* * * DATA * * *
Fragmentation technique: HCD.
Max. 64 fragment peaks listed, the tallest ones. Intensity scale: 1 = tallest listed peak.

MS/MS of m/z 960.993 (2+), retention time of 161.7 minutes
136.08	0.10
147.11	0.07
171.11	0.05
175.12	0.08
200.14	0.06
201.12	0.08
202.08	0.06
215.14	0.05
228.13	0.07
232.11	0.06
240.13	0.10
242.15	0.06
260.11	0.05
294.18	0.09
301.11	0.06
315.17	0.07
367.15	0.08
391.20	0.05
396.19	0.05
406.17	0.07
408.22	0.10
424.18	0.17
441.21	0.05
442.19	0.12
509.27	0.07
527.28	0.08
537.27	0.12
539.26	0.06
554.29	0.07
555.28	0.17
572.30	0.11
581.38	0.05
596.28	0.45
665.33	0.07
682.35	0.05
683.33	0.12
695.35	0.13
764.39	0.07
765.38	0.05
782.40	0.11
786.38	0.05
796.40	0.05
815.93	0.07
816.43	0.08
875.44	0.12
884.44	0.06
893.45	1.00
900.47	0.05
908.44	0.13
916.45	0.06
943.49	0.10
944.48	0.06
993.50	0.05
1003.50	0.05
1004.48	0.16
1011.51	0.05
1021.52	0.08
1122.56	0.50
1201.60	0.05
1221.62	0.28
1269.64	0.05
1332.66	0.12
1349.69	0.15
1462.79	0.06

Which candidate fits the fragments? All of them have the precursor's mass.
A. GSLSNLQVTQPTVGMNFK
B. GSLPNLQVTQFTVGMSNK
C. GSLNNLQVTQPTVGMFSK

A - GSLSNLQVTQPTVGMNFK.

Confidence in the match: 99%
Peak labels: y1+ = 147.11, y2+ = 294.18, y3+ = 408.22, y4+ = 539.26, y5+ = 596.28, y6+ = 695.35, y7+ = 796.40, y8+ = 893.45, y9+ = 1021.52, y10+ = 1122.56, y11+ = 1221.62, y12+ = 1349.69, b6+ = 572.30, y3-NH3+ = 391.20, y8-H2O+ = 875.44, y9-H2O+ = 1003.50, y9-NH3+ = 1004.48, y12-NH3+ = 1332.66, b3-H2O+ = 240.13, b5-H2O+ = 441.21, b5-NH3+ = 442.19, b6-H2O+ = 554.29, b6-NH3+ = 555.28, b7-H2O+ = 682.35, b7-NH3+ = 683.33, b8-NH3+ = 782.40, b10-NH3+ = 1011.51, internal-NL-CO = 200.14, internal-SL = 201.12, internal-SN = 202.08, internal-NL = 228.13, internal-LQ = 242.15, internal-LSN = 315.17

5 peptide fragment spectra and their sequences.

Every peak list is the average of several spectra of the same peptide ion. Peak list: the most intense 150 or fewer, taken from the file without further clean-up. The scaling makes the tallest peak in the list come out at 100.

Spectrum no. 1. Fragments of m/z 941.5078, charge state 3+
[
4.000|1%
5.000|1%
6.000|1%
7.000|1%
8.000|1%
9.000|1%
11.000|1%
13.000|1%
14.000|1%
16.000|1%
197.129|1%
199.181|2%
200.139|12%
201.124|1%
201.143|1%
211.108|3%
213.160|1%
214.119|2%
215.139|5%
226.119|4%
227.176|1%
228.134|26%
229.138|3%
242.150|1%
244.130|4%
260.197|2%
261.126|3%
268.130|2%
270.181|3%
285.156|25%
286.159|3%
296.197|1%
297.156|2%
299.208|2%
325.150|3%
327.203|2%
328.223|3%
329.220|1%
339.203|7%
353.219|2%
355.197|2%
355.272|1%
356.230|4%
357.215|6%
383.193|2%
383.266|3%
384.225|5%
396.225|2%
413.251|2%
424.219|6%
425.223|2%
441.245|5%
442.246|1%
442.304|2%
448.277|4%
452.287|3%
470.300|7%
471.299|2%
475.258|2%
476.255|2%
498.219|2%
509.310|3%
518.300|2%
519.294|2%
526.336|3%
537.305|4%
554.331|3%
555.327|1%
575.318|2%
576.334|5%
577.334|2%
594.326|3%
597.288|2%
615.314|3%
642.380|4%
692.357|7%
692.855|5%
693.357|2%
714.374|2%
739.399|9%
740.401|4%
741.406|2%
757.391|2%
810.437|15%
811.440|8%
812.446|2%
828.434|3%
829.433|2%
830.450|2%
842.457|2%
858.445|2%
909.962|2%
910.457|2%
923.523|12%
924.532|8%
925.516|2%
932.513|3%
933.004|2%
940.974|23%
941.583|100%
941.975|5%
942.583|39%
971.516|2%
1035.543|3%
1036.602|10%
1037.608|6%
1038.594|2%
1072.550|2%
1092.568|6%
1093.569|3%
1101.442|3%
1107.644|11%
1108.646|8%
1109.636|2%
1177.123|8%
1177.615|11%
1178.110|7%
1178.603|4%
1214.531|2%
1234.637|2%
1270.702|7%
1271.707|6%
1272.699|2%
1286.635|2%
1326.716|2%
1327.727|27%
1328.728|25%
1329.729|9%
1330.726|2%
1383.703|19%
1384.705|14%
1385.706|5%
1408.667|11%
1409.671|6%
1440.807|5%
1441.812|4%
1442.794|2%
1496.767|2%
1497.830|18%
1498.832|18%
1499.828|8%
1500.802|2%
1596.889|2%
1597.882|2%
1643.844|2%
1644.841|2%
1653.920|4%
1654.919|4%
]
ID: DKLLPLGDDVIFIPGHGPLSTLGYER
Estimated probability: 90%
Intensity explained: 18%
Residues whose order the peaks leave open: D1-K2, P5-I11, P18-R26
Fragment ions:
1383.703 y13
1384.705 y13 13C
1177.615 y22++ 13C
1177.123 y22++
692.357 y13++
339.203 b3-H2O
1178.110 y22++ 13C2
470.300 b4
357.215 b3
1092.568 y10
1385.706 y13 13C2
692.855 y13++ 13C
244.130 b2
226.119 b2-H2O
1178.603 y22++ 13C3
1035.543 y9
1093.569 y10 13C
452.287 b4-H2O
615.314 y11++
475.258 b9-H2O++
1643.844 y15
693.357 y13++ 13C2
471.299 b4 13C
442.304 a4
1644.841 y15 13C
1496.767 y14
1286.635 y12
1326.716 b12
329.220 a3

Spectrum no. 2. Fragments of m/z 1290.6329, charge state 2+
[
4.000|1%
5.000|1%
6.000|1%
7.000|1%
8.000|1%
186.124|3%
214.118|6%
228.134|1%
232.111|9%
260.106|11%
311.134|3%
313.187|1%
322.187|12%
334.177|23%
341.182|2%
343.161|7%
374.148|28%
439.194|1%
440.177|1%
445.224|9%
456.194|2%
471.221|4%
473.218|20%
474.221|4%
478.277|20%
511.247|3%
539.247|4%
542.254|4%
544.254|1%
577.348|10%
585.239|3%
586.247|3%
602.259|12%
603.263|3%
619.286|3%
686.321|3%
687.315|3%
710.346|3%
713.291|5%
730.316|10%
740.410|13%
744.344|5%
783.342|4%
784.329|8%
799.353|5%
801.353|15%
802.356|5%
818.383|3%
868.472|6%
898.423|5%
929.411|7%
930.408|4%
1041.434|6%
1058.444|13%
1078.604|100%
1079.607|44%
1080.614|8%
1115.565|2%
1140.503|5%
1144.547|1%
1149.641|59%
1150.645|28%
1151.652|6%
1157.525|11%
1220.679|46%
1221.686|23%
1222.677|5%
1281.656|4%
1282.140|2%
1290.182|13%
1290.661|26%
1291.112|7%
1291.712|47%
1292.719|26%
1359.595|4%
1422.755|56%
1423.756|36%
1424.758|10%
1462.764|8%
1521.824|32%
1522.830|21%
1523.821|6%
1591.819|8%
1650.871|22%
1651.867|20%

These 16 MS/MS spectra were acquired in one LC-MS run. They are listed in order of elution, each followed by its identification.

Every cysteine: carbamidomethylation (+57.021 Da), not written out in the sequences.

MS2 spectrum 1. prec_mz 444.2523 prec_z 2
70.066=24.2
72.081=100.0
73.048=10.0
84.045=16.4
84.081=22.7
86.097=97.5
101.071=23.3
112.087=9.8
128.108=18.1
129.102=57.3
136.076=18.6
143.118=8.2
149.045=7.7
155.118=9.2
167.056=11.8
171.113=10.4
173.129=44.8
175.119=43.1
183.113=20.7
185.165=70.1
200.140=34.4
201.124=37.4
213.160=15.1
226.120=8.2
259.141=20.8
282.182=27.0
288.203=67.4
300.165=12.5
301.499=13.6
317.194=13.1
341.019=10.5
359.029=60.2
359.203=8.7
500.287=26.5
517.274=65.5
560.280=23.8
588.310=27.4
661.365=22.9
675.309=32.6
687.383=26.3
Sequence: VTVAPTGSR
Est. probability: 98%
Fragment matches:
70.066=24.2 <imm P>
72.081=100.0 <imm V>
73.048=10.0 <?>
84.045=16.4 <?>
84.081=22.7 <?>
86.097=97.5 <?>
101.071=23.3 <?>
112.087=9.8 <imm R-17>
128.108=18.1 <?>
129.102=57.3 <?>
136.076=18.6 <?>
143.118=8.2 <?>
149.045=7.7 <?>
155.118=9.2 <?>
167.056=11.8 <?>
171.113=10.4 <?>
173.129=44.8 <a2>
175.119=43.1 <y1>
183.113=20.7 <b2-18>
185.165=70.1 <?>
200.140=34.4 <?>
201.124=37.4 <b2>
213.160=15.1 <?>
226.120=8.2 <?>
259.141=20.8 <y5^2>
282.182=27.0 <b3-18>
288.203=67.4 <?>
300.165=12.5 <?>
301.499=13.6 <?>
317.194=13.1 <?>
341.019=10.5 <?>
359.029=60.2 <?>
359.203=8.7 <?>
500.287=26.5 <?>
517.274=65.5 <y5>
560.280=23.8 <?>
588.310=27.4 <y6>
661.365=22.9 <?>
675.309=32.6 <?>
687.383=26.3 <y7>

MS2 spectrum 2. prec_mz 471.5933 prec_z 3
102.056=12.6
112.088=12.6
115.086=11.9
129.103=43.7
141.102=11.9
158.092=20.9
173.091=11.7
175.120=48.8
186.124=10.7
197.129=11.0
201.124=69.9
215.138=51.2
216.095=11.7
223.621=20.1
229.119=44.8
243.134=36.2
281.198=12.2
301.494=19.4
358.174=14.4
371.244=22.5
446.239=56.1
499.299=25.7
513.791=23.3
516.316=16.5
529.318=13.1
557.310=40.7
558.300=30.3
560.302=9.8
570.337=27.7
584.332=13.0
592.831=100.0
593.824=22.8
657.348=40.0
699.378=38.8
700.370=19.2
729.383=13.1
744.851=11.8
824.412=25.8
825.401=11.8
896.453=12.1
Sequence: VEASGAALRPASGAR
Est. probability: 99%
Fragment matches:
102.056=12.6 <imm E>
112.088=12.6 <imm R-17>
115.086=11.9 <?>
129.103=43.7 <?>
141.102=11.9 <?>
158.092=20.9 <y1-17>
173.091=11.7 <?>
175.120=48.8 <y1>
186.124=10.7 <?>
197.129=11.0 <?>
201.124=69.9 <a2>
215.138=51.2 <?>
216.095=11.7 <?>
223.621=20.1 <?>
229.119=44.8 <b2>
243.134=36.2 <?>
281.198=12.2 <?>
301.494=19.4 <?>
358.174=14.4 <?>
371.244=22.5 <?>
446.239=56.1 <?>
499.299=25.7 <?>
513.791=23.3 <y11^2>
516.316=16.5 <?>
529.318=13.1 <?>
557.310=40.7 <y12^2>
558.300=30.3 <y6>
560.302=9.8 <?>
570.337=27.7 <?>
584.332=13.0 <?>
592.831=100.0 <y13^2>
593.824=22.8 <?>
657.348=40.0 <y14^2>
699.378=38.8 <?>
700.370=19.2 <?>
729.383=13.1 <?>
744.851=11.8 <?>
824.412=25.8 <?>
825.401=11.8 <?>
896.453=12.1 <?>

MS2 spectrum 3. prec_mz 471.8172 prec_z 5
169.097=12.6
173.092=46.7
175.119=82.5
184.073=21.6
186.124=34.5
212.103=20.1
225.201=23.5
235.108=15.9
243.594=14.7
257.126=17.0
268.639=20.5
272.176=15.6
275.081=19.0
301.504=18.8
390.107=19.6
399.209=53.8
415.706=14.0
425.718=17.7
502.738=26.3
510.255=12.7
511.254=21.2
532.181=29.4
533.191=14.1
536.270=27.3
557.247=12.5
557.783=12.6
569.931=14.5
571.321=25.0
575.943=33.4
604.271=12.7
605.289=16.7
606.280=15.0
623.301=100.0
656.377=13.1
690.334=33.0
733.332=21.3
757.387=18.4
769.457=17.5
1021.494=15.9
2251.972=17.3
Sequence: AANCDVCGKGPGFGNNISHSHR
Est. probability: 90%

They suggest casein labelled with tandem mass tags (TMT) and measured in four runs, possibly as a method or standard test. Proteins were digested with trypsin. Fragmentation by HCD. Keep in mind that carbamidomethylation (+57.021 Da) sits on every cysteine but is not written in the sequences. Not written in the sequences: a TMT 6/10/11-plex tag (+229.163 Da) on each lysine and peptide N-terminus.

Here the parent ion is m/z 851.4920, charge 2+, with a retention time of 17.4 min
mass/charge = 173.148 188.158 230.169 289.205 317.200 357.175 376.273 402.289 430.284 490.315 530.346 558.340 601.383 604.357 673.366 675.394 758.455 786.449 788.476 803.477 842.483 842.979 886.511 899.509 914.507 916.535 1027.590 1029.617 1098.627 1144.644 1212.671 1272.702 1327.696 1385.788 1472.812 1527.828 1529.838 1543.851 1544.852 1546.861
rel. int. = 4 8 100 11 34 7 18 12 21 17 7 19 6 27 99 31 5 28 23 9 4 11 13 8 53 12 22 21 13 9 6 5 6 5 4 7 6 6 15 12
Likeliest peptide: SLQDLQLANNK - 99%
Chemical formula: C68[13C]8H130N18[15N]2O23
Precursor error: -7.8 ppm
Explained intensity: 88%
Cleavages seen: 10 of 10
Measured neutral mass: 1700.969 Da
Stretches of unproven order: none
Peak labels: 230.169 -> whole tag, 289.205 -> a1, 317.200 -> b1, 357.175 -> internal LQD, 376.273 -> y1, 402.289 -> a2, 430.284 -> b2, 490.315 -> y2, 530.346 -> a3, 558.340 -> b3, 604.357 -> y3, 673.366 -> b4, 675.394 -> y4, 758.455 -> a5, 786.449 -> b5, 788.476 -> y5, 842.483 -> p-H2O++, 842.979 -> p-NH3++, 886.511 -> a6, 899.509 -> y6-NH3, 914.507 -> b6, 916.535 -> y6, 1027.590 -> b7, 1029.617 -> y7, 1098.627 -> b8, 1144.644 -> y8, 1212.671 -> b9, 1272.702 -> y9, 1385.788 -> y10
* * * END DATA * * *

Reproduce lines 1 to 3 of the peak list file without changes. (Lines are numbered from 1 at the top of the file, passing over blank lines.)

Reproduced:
Fragmentation technique: HCD.
Max. 64 fragment peaks listed, the tallest ones. Intensity scale: 1 = tallest listed peak.

MS/MS of m/z 960.993 (2+), retention time of 161.7 minutes